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Findings from Research on Sexual Violence in Humanitarian Settings
Over the past decades, patterns of sexual violence in humanitarian settings have been influenced by a rise in conflict, mass displacement and disruption in the rule of law. Sexual violence is a form of sexual and gender-based violence (SGBV) that is present in all societies. SGBV and especially sexual violence are usually exacerbated by disruption of the social fabric resulting from conflict or natural disasters.
With funding from the European Union, Save the Children International (SCI) and KIT conducted research covering sexual violence in the Borno State of Nigeria and the Aden and Lahj governorates of southern Yemen. The overall objective of the studies was to provide evidence-informed recommendations to help increase the capacity of humanitarian actors to adequately identify and respond to the needs and rights of groups affected by sexual violence.
We would like to invite you to participate in a series of three webinars, where SCI and KIT share research results from the Research for Change project: “Assessing the responses to the needs of Survivors of Sexual Violence in Humanitarian Settings in Yemen and Nigeria.”
26 April 2022
Webinar 1: Sexual Violence in Borno State, Northeast Nigeria
The research in Borno State focuses on sexual violence while situating this against a backdrop of other kinds of SGBV to generate evidence, identify good practices, and disseminate lessons. Study findings showed that the conflict and economic hardship can be linked to changes in the incidence of some forms of violence, such as sexual exploitation, early and forced marriage, and marital rape. Community and self-stigmatization of survivors had implications for the uptake of services. Medical services were relatively more widely available than legal services and livelihoods services. Recommendations focus on expanding the access of women to economic empowerment and livelihoods programming, improved integration of SGBV interventions in humanitarian and development programming and working with the community and local leaders to counter SGBV, particularly experienced by women who are marginalized.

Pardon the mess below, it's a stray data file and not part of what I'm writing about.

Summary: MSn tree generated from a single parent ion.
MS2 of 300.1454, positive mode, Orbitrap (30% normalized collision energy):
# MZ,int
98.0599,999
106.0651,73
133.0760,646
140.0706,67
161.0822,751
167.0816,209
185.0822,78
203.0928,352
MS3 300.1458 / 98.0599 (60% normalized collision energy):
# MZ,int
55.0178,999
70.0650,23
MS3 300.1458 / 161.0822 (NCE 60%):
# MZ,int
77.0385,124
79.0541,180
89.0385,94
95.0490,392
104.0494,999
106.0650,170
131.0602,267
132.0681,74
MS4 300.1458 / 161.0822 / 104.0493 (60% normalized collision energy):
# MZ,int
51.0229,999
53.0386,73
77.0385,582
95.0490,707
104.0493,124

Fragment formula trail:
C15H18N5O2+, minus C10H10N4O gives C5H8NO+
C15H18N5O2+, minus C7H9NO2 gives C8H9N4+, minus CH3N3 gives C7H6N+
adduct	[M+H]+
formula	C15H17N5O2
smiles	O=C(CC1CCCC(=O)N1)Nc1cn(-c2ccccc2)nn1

Date: April 26, 2022
The recording of this webinar is available below.
17 May 2022
Webinar 2: Sexual Violence in South Yemen
This research on sexual violence was conducted in the Aden and Lahj Governorates of South Yemen. The study aimed to understand sexual violence in conflict-based settings while highlighting the availability and utilisation of health services among survivors of sexual violence. The research concluded that there was a large gap in resource access, particularly among preventative healthcare treatment and psychosocial services. Additionally, the findings also highlighted prominent gender disparities in reporting standards and treatment of sexual violence survivors.
Join this webinar on May 17 to capture and discuss the findings and recommendations of this study to improve sexual violence responses in humanitarian/conflict settings such as South Yemen.
Languages: English, French and Arabic.
Date: Unfortunately this webinar has been postponed.
24 May 2022
Webinar 3: Lessons learned on sexual violence research in conflict settings in times of COVID-19
This research project on sexual violence started in three countries: Haiti, South Yemen and North-East Nigeria, but was finalised in the case of Yemen and Nigeria. Save the Children and KIT will explain a number of challenges faced and the coping mechanisms used when conducting research on sexual violence in these settings. Challenges that relate to the security situation in the three countries, ethical considerations, COVID-19, methodologies used, the political situation in conflict, sensitivities around sexual violence, and the composition of the research team. In the final webinar of the series, join us to hear about the challenges and mitigation strategies and to discuss the lessons learned when conducting sexual violence research in conflict settings.
Date: May 24, 2022
A recording of this webinar is available below